As I continue my study abroad series of personal essays, I’d like to pen a short post about the city of Eau Claire itself. So far I’ve covered culture shock, my social anxiety, the friends I’ve made, and the classes I took during my 2012 student exchange, but there doesn’t exist yet a post about the city I called home for a semester. It’s something I get asked about a lot- the kind of place it is, what it has on offer, how well it stacks up against the image of an American city as given to us in Hollywood movies. And of course, nothing you see on the big screen can really prepare you for your first time living in the United States. But just for fun, I’d place Eau Claire somewhere between Hawkins from Stranger Things and Twin Peaks, but with a downtown area looking as if it were lifted from the set of Tombstone and repopulated with the combined cast of literally every Baz Luhrmann movie. It’s not small enough to give you the creeps that everyone’s watching you, waiting for you to fall asleep, and you know that if you nod off for one moment they’ll feed you to the big monster made of Jell-O that lives in the sewage system. And conversely, it’s not big enough to give you the feeling that you’re in a concrete jungle so vast that no one will notice when you’re inevitably snatched on the way home from the bowling alley by a bloke impersonating a police officer just so he can make you the leading star in his homemade snuff film. It sits in the middle of these two extremes- too big to be a town, too small to be a city. Big enough to get lost, but not so big that it doesn’t have a sense of community identity. Most of the people are harmless enough, but the town has its share of sinister characters and neighborhood oddballs. Stalkers, sex-fiends, and the ghosts of drowned lumberjacks. In case you haven’t realized yet, I’m putting a twist on this post about my favorite college town.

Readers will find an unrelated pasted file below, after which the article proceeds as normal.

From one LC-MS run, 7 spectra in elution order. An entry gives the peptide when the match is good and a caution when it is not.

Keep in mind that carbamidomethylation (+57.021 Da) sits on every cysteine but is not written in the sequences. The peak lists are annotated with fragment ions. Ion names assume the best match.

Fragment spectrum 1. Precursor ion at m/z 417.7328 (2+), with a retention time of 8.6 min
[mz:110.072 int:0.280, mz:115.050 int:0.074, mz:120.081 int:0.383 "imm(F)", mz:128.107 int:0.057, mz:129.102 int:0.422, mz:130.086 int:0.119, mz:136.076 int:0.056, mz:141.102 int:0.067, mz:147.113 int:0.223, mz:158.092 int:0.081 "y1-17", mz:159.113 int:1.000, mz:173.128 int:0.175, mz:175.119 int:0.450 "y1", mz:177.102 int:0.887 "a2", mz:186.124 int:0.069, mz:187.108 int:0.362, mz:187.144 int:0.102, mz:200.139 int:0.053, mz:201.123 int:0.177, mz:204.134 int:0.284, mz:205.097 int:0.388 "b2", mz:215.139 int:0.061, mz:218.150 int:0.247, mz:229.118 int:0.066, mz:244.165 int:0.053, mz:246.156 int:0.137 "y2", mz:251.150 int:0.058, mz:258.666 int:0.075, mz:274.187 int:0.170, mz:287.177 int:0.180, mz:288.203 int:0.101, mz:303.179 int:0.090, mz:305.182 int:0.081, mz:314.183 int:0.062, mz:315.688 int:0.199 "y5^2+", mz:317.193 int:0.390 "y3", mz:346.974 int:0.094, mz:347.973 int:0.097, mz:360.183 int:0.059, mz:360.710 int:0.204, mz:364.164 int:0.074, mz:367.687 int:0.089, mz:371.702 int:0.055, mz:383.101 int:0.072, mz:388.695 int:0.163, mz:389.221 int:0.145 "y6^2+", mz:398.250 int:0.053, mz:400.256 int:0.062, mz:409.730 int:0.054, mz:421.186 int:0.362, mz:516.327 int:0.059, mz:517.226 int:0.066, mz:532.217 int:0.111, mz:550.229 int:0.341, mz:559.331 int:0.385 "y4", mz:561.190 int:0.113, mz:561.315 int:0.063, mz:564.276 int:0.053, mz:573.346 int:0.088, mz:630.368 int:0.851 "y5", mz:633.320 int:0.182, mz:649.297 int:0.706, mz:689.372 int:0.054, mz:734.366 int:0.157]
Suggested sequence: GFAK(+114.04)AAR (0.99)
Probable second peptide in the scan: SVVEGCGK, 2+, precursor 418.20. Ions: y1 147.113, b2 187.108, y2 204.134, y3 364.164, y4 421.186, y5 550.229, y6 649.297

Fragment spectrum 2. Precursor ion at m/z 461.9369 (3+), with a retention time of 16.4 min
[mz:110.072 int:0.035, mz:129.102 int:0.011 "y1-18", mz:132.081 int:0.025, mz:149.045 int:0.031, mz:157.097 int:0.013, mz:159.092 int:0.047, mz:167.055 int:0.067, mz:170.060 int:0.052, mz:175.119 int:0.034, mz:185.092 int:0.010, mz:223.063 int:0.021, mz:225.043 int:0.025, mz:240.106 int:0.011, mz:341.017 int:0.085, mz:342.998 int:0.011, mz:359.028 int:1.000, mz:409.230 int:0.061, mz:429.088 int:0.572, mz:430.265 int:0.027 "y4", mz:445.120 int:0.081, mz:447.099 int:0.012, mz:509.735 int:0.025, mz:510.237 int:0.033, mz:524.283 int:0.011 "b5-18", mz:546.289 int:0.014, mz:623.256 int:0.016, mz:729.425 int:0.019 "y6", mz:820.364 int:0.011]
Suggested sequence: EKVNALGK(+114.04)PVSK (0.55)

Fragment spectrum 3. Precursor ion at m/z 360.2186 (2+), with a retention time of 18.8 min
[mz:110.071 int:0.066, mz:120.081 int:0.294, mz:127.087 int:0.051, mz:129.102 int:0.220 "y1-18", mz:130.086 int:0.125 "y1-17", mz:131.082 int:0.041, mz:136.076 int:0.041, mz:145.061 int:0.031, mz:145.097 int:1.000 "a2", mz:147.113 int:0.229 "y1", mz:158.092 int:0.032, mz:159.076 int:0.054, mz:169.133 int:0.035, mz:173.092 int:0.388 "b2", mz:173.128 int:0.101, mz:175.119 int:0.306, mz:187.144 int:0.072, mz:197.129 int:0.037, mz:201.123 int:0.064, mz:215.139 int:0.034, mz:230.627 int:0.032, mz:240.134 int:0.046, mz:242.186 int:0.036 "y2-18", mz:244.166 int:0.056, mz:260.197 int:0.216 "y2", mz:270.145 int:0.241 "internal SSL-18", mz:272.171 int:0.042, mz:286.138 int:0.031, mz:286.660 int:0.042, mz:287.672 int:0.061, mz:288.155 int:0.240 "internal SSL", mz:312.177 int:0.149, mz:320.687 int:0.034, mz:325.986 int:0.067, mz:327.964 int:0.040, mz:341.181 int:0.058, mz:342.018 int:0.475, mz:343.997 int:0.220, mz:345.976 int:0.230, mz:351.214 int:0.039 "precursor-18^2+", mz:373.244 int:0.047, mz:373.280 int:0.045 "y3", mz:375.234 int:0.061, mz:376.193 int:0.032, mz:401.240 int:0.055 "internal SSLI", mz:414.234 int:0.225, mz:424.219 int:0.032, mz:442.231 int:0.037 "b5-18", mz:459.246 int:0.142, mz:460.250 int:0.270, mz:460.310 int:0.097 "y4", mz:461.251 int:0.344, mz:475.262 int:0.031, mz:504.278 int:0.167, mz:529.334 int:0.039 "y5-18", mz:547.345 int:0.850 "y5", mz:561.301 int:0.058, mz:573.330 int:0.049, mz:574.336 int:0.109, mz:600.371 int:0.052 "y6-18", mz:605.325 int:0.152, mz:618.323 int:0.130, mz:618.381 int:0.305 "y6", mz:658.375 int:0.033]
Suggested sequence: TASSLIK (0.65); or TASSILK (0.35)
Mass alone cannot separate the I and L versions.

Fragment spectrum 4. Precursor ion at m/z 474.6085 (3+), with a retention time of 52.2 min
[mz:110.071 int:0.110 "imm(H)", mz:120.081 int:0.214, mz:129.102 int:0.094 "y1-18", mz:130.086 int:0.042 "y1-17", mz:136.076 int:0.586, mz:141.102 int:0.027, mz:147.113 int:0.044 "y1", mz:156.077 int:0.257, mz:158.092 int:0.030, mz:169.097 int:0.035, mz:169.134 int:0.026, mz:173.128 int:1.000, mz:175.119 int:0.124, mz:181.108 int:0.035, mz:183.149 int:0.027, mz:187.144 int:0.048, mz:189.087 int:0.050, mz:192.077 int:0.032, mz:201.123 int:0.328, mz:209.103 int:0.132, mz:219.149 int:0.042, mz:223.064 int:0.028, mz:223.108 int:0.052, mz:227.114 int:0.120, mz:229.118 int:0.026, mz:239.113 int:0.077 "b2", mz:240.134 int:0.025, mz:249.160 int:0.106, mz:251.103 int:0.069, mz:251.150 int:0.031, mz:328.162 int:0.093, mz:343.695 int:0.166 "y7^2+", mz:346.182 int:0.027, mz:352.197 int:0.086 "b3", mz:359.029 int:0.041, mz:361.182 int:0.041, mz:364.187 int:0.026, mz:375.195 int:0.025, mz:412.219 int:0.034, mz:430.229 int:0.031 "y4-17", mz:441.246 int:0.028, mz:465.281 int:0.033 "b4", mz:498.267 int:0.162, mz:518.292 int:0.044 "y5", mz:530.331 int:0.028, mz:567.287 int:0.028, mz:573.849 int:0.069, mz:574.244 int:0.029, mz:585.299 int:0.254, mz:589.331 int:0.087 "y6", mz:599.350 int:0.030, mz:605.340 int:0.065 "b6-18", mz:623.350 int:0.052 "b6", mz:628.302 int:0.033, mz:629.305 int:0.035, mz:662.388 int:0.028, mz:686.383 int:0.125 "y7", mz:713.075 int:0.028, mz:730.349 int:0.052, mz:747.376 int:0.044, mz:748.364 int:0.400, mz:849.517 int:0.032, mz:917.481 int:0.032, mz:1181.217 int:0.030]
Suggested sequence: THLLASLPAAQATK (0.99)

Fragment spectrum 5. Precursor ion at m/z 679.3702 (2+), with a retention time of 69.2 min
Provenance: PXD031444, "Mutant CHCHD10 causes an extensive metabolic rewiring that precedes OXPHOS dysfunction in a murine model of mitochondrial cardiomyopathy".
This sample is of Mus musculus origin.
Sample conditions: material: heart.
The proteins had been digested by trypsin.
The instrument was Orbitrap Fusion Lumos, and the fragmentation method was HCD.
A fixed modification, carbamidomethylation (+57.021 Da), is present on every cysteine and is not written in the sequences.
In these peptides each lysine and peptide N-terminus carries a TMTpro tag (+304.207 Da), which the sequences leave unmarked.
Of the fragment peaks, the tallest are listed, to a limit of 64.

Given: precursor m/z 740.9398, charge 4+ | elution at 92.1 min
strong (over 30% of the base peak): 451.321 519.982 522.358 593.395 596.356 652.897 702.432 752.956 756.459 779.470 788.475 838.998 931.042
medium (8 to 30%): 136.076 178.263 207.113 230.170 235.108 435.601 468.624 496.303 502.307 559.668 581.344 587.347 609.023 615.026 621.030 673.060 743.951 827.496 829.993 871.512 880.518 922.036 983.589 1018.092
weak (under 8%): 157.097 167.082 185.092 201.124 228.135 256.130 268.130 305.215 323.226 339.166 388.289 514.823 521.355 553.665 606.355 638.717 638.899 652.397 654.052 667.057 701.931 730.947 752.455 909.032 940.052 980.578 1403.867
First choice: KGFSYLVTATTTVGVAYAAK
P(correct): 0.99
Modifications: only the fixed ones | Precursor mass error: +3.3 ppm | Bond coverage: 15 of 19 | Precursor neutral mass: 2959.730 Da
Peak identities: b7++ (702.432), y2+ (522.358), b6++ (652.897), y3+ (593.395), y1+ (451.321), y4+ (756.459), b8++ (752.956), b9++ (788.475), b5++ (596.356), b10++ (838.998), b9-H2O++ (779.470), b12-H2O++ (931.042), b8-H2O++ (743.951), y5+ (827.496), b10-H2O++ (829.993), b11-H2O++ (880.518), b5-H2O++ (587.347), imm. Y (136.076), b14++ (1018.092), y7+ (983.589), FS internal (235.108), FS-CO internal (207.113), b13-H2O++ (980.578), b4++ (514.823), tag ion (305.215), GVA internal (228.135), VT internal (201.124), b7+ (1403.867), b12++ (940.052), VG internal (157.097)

When I tell people that I’m interested in horror, they’re often surprised. I don’t watch slasher movies or read horror novels. I’ve never gone trick-or-treating or dressed up for Halloween. But what I mean when I say “horror” is really better described as “spookiness”. I’m interested in the horror that exists in the everyday world, that beats quietly in the human heart. And it’s this morbid curiosity that can actually be traced back to the city of Eau Claire itself. During the summer of 2014, when I returned to the place that had changed my life less than two years prior, I was chilling with Anne-Marie at her place on First Avenue. As we waited for Aaron to get back from work, we flicked through the channels on TV.
“Southern Fried Homicide!” she said in her best Savannah-drawl. Anne-Marie is superb at accents. It was her decision to put the documentary on that changed everything. We spent all day watching Investigation Discovery, and when Aaron got home he became hooked too. They were highly-stylized documentaries with dramatic reconstructions, and every time the woman in the program went for a walk in the woods or got up in the middle of the night for a glass of milk, we’d recoil into the couch and squeal “No, no! Don’t do it!” as if it were in fact a fictional movie. It even got to the point where, after going to bed, Anne-Marie came back down the stairs to find Aaron and I with our hands over our mouths, sitting in the dark with the light of the TV flashing on our faces.